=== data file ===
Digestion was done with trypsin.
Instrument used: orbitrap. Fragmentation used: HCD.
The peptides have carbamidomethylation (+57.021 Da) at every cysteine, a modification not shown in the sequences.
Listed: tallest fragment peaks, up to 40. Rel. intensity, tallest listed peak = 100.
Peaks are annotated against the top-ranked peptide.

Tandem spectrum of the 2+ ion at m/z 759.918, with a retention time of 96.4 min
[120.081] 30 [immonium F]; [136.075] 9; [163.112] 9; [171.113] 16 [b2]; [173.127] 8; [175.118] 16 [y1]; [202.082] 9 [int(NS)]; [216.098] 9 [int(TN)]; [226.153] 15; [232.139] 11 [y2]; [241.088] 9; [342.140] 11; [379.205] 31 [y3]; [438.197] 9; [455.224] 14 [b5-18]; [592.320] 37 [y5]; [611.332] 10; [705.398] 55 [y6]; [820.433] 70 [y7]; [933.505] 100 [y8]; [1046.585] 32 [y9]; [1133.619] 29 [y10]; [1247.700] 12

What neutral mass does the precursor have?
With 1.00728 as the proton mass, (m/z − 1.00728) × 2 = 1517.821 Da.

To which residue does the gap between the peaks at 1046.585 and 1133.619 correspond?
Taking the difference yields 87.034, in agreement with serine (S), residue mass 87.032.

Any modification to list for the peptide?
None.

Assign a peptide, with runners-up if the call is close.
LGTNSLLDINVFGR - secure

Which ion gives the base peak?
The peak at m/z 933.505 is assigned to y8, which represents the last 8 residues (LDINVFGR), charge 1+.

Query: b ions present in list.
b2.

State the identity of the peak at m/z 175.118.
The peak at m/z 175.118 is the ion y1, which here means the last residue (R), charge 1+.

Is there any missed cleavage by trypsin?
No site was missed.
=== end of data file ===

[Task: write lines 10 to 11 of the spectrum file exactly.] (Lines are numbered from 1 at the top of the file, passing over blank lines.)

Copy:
To which residue does the gap between the peaks at 1046.585 and 1133.619 correspond?
Taking the difference yields 87.034, in agreement with serine (S), residue mass 87.032.